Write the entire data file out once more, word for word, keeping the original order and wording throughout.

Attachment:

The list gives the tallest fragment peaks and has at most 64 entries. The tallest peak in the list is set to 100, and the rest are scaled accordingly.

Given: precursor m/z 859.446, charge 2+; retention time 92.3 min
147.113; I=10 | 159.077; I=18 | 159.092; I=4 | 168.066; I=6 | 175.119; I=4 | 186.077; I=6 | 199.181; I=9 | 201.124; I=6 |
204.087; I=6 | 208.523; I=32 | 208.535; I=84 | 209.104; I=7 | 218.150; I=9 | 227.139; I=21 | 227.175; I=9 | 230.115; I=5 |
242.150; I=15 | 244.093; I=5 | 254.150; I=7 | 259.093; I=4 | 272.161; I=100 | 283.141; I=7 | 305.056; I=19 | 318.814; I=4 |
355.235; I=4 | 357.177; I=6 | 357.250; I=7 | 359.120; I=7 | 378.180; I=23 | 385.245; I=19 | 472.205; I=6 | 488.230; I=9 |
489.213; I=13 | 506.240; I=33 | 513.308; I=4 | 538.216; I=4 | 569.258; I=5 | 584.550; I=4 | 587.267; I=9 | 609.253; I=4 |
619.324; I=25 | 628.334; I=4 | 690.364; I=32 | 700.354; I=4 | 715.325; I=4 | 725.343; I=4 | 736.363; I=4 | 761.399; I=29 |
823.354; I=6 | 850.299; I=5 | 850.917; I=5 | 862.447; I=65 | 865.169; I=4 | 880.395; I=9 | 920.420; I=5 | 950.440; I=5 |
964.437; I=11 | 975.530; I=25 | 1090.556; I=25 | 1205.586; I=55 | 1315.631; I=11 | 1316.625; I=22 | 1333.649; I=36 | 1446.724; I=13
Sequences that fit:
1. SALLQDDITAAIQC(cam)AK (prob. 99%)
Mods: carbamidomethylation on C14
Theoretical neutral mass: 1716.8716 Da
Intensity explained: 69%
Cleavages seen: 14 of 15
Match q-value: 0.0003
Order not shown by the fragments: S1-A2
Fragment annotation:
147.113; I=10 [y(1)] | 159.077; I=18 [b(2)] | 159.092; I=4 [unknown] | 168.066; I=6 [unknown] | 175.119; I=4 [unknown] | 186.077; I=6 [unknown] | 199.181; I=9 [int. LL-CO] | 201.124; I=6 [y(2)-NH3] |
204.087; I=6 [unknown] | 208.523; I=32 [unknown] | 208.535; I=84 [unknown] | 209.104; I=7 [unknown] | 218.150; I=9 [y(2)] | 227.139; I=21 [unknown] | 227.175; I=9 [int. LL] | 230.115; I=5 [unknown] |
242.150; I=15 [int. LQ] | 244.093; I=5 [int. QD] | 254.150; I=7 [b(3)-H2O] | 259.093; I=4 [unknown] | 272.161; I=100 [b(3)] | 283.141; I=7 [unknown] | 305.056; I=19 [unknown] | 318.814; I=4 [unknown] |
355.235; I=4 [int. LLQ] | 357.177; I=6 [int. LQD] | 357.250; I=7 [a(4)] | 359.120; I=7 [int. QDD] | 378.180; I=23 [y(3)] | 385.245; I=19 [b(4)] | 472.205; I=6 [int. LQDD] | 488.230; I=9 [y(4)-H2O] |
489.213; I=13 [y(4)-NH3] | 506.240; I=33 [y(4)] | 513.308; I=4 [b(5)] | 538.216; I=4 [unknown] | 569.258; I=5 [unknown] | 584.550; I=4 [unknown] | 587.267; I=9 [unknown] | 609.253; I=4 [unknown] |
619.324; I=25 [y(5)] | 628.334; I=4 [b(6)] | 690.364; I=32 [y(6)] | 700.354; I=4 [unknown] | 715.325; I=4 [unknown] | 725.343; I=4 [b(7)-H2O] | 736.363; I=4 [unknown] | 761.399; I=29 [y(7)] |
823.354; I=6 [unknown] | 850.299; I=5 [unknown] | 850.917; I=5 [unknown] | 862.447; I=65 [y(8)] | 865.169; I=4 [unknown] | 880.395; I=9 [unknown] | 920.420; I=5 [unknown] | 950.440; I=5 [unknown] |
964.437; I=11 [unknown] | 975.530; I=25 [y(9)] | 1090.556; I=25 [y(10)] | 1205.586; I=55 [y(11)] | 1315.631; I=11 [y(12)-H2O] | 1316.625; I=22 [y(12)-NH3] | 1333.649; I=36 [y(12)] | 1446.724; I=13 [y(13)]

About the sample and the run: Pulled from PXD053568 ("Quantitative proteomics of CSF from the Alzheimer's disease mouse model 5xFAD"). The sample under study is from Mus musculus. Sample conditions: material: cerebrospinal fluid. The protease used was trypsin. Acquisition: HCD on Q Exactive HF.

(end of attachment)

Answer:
The list gives the tallest fragment peaks and has at most 64 entries. The tallest peak in the list is set to 100, and the rest are scaled accordingly.

Given: precursor m/z 859.446, charge 2+; retention time 92.3 min
147.113; I=10 | 159.077; I=18 | 159.092; I=4 | 168.066; I=6 | 175.119; I=4 | 186.077; I=6 | 199.181; I=9 | 201.124; I=6 |
204.087; I=6 | 208.523; I=32 | 208.535; I=84 | 209.104; I=7 | 218.150; I=9 | 227.139; I=21 | 227.175; I=9 | 230.115; I=5 |
242.150; I=15 | 244.093; I=5 | 254.150; I=7 | 259.093; I=4 | 272.161; I=100 | 283.141; I=7 | 305.056; I=19 | 318.814; I=4 |
355.235; I=4 | 357.177; I=6 | 357.250; I=7 | 359.120; I=7 | 378.180; I=23 | 385.245; I=19 | 472.205; I=6 | 488.230; I=9 |
489.213; I=13 | 506.240; I=33 | 513.308; I=4 | 538.216; I=4 | 569.258; I=5 | 584.550; I=4 | 587.267; I=9 | 609.253; I=4 |
619.324; I=25 | 628.334; I=4 | 690.364; I=32 | 700.354; I=4 | 715.325; I=4 | 725.343; I=4 | 736.363; I=4 | 761.399; I=29 |
823.354; I=6 | 850.299; I=5 | 850.917; I=5 | 862.447; I=65 | 865.169; I=4 | 880.395; I=9 | 920.420; I=5 | 950.440; I=5 |
964.437; I=11 | 975.530; I=25 | 1090.556; I=25 | 1205.586; I=55 | 1315.631; I=11 | 1316.625; I=22 | 1333.649; I=36 | 1446.724; I=13
Sequences that fit:
1. SALLQDDITAAIQC(cam)AK (prob. 99%)
Mods: carbamidomethylation on C14
Theoretical neutral mass: 1716.8716 Da
Intensity explained: 69%
Cleavages seen: 14 of 15
Match q-value: 0.0003
Order not shown by the fragments: S1-A2
Fragment annotation:
147.113; I=10 [y(1)] | 159.077; I=18 [b(2)] | 159.092; I=4 [unknown] | 168.066; I=6 [unknown] | 175.119; I=4 [unknown] | 186.077; I=6 [unknown] | 199.181; I=9 [int. LL-CO] | 201.124; I=6 [y(2)-NH3] |
204.087; I=6 [unknown] | 208.523; I=32 [unknown] | 208.535; I=84 [unknown] | 209.104; I=7 [unknown] | 218.150; I=9 [y(2)] | 227.139; I=21 [unknown] | 227.175; I=9 [int. LL] | 230.115; I=5 [unknown] |
242.150; I=15 [int. LQ] | 244.093; I=5 [int. QD] | 254.150; I=7 [b(3)-H2O] | 259.093; I=4 [unknown] | 272.161; I=100 [b(3)] | 283.141; I=7 [unknown] | 305.056; I=19 [unknown] | 318.814; I=4 [unknown] |
355.235; I=4 [int. LLQ] | 357.177; I=6 [int. LQD] | 357.250; I=7 [a(4)] | 359.120; I=7 [int. QDD] | 378.180; I=23 [y(3)] | 385.245; I=19 [b(4)] | 472.205; I=6 [int. LQDD] | 488.230; I=9 [y(4)-H2O] |
489.213; I=13 [y(4)-NH3] | 506.240; I=33 [y(4)] | 513.308; I=4 [b(5)] | 538.216; I=4 [unknown] | 569.258; I=5 [unknown] | 584.550; I=4 [unknown] | 587.267; I=9 [unknown] | 609.253; I=4 [unknown] |
619.324; I=25 [y(5)] | 628.334; I=4 [b(6)] | 690.364; I=32 [y(6)] | 700.354; I=4 [unknown] | 715.325; I=4 [unknown] | 725.343; I=4 [b(7)-H2O] | 736.363; I=4 [unknown] | 761.399; I=29 [y(7)] |
823.354; I=6 [unknown] | 850.299; I=5 [unknown] | 850.917; I=5 [unknown] | 862.447; I=65 [y(8)] | 865.169; I=4 [unknown] | 880.395; I=9 [unknown] | 920.420; I=5 [unknown] | 950.440; I=5 [unknown] |
964.437; I=11 [unknown] | 975.530; I=25 [y(9)] | 1090.556; I=25 [y(10)] | 1205.586; I=55 [y(11)] | 1315.631; I=11 [y(12)-H2O] | 1316.625; I=22 [y(12)-NH3] | 1333.649; I=36 [y(12)] | 1446.724; I=13 [y(13)]

About the sample and the run: Pulled from PXD053568 ("Quantitative proteomics of CSF from the Alzheimer's disease mouse model 5xFAD"). The sample under study is from Mus musculus. Sample conditions: material: cerebrospinal fluid. The protease used was trypsin. Acquisition: HCD on Q Exactive HF.